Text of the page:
Initially, Angel comes off as this dry, know-it-all tech- savvy person who can’t be bothered with the ignorance of the customers he serves, a deadpan version of “the kind of person who thinks he’s the smartest person in the room” type, Perea explained.

But once he finds out that OJ and Emerald are different from his usual clientele, he softens and becomes an invaluable companion on the mission to figure out what the hell is going on in the sky.

At the start of the film, “Angel’s dealing with heartbreak, and I feel like when you deal with heartbreak, you end up in this lonely spot and looking for purpose. I felt like this mission that they go on can fulfill that emptiness and purpose and the group becomes a family that Angel’s never really had. He’s trying to be a part of something,” Perea said.

Within 30 seconds of meeting Angel, it’s clear that this is the kind of person who moderates Reddit and 4chan boards and consumes “Ancient Aliens” every night while stoned. It’s a depiction of people who very much exist in the real world, which makes the film’s world feel all the more real — and disturbingly so.

With “Nope,” Peele sought to create “not only a flying saucer horror film, but really, the quintessential one.” In production notes, Peele acknowledges that it was an ambitious undertaking, narratively and technologically, and Peele, once again, takes advantage of the eerieness of liminality and the uncanny valley.

While the level of horror is significantly lower than that of Peele’s previous two films — “Get Out” (which earned Peele the Academy Award for Best Original Screenplay) and “Us” — the character development in “Nope” is far more dynamic.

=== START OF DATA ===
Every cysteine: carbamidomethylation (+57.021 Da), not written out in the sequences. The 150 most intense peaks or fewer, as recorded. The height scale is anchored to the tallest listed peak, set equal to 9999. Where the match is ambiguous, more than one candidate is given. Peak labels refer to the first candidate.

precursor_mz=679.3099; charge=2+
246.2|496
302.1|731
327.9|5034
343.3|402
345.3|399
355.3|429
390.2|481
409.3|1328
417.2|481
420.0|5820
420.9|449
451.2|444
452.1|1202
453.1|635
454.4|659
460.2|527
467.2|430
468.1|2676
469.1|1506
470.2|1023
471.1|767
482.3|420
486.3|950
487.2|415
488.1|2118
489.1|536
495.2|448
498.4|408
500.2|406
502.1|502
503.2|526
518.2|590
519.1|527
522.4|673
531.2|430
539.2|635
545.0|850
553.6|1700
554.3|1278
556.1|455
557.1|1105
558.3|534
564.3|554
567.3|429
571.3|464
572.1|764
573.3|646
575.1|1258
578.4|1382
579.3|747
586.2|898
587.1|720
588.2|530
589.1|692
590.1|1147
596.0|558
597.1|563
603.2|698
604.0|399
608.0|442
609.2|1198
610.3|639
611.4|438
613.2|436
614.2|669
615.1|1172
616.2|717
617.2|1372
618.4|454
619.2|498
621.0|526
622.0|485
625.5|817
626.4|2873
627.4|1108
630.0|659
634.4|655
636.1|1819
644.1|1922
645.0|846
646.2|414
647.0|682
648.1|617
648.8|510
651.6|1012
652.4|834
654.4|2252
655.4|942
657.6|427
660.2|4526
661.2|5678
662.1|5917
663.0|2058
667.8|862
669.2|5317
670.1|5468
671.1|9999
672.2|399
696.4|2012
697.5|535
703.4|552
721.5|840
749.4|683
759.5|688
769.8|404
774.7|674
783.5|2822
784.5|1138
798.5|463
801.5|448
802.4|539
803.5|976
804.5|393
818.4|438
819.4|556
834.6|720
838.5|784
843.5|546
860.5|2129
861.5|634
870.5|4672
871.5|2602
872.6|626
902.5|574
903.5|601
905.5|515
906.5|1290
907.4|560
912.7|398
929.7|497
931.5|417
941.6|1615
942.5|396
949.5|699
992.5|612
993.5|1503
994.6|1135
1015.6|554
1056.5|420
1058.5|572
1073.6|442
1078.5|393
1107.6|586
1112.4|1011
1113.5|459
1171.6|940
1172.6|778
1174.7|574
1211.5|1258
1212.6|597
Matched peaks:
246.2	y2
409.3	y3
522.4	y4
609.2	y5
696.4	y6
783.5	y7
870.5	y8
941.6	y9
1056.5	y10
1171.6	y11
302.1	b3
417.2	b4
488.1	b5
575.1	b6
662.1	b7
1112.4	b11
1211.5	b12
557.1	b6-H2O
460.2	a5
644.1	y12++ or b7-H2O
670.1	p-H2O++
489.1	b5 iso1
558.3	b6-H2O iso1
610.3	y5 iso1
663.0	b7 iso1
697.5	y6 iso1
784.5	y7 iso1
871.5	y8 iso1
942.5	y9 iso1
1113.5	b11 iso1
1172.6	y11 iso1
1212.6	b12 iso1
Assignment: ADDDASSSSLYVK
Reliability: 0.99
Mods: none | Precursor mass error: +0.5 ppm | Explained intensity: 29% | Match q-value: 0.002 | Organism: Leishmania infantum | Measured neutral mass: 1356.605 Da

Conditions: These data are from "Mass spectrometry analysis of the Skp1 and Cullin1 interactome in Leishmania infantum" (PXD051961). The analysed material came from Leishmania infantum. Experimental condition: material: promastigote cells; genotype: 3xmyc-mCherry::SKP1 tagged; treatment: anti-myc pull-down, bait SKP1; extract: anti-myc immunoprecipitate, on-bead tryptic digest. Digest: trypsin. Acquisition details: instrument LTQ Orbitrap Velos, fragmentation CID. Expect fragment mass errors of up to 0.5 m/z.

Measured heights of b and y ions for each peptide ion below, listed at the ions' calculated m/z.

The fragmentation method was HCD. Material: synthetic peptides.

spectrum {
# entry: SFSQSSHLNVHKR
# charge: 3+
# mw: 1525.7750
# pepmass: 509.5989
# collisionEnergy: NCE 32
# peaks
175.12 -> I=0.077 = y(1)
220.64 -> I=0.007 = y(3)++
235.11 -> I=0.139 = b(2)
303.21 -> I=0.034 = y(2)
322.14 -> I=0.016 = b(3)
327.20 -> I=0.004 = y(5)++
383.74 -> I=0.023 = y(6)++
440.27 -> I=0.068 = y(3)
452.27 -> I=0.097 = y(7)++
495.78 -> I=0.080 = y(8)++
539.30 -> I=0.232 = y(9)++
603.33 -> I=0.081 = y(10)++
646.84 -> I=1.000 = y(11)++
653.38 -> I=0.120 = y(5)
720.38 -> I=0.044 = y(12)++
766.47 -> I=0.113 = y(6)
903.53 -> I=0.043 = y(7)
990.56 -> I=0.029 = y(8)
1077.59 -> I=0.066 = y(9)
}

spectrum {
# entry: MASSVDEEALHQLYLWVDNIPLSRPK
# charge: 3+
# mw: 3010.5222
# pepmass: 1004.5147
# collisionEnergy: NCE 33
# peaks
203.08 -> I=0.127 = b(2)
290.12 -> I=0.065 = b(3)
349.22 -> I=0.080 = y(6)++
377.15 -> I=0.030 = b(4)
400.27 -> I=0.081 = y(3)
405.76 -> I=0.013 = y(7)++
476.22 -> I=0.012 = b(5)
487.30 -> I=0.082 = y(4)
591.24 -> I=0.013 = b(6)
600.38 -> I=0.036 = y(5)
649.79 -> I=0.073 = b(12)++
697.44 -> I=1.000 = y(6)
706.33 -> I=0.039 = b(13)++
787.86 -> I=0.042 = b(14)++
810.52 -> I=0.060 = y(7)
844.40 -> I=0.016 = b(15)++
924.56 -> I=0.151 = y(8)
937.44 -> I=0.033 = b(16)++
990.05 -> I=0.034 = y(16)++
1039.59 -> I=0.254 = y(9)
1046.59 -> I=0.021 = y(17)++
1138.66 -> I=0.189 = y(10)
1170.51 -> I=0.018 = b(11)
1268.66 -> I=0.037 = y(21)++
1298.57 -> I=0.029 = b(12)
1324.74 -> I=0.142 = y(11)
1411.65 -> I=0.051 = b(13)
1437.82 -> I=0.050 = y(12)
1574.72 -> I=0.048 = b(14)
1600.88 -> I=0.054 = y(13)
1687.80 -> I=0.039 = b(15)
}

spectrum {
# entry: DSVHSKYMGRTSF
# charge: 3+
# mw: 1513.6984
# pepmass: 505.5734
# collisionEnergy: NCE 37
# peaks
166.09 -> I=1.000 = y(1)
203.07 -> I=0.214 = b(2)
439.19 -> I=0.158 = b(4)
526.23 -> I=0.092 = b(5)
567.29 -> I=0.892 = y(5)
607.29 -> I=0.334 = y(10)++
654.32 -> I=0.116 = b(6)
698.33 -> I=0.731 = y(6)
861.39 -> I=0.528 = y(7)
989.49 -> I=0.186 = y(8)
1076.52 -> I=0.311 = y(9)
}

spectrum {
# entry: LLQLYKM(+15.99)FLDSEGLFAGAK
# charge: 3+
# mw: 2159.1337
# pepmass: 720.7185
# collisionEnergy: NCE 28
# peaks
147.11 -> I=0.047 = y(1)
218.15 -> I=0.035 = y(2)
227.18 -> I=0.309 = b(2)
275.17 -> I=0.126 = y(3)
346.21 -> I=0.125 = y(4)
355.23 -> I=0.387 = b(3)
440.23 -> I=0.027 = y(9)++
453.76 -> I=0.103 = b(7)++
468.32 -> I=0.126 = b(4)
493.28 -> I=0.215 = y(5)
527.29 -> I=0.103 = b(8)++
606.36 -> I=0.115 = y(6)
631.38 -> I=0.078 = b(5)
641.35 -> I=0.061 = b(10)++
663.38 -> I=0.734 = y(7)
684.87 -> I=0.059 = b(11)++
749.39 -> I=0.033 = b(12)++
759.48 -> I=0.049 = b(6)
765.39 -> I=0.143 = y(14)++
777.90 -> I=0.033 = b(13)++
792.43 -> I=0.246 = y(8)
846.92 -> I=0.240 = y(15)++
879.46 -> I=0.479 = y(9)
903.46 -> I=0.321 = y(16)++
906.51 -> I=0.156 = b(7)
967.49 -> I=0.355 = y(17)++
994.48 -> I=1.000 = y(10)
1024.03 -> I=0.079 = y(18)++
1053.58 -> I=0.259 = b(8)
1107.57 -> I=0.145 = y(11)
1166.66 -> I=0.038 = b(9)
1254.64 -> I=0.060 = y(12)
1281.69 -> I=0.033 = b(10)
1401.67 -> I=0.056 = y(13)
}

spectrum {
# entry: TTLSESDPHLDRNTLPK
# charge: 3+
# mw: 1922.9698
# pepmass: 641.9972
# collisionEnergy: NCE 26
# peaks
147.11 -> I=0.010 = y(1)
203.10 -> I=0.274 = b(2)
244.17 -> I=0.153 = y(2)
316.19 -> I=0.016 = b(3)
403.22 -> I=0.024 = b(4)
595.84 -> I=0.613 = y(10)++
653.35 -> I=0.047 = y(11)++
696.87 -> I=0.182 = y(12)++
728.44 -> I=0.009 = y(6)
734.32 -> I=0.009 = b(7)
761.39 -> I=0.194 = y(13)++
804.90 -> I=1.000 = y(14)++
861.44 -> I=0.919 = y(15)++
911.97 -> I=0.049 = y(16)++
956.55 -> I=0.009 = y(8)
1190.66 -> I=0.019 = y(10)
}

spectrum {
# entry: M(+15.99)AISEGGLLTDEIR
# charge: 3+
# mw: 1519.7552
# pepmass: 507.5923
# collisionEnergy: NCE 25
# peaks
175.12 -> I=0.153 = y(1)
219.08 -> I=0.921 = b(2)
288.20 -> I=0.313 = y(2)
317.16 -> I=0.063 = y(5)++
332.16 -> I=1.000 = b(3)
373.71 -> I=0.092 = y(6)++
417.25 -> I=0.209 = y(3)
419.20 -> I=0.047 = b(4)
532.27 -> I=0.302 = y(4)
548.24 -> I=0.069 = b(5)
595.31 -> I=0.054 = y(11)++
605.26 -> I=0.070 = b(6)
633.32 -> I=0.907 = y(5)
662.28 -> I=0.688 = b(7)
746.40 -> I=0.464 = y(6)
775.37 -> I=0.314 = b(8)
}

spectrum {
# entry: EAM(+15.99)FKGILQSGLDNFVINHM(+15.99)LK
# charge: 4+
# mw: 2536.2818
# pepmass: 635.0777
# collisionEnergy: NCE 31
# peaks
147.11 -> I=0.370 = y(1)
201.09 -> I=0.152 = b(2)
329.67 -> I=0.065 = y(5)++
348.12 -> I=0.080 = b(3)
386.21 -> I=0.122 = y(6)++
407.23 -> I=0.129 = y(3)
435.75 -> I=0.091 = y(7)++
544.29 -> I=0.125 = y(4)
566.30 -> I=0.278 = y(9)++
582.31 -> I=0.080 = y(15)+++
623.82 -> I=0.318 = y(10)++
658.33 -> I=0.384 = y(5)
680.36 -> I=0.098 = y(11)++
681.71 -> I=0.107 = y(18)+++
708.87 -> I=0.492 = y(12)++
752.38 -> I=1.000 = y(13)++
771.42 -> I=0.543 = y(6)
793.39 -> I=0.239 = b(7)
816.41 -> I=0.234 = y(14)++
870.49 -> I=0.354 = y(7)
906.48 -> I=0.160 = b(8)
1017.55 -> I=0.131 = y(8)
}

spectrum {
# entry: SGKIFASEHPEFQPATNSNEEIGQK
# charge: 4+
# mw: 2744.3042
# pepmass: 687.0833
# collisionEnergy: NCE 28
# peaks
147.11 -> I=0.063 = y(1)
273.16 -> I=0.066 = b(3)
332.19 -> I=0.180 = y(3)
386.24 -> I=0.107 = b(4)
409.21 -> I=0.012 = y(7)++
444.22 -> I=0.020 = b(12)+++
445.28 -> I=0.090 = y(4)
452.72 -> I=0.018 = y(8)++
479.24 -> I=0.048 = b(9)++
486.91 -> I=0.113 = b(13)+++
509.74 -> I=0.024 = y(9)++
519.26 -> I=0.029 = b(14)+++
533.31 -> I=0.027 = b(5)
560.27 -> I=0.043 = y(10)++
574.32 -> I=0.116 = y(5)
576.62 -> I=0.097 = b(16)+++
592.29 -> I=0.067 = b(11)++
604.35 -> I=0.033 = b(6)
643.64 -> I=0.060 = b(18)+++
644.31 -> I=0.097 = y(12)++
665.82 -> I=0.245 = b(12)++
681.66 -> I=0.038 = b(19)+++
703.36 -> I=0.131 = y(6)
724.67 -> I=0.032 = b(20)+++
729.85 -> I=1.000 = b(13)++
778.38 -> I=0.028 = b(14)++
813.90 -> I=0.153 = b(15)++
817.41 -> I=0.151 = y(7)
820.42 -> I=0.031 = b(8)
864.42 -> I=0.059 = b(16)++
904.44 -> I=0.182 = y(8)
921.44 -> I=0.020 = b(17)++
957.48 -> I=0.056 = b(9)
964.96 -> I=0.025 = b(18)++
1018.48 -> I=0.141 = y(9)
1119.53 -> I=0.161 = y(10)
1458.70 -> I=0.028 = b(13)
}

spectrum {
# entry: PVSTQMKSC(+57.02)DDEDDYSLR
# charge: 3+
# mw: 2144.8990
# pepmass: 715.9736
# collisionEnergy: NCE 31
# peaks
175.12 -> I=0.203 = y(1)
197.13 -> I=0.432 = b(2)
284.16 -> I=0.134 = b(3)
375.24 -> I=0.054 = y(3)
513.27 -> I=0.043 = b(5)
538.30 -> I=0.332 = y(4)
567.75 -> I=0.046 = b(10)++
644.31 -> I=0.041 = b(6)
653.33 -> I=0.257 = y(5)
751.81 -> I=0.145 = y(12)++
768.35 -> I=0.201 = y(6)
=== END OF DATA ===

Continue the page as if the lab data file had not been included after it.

One of Peele’s strengths is his commitment to not just racially and ethnically diverse representation, but grounded representation. Each of the main characters — two Black leads in Kaluuya and Palmer and two Asian supporting characters in Perea and Yeun — have their own neuroses and personalities; they’re fascinating characters who also happen to be people of color.

“That’s what Jordan did so well with ‘Nope’ — he sprinkled in real things about race in these characters but it isn’t what defines them completely,” Perea said, “They’re normal humans going through something crazy. And I think Jordan really knocked it out of the park with bringing the story to a real place.”

The realism within the characters adds to the unsettling nature and the mounting suspense of the film, which, although its central concern is a possible UFO, also begins to unpack the equally as unsettling human obsession with spectacle.

And when it comes to the essential question over whether he believes aliens exist, Perea remains open-minded.

“You know what? It is a big universe and it is ever growing as we’re talking right now,” he said.

“There has to be something, and I hope it’s not human form. I hope they look like little green, weird things—” he paused, looking up addressing the extraterrestrial community that may or may not exist, “Sorry, not weird! Y’all are stunning! Please don’t eat me.”

“Nope” comes out in theaters on Friday, July 22.

Klarize Medenilla

Klarize Medenilla is a staff writer and reporter for the Asian Journal. You can reach her at k.medenilla@asianjournalinc.com.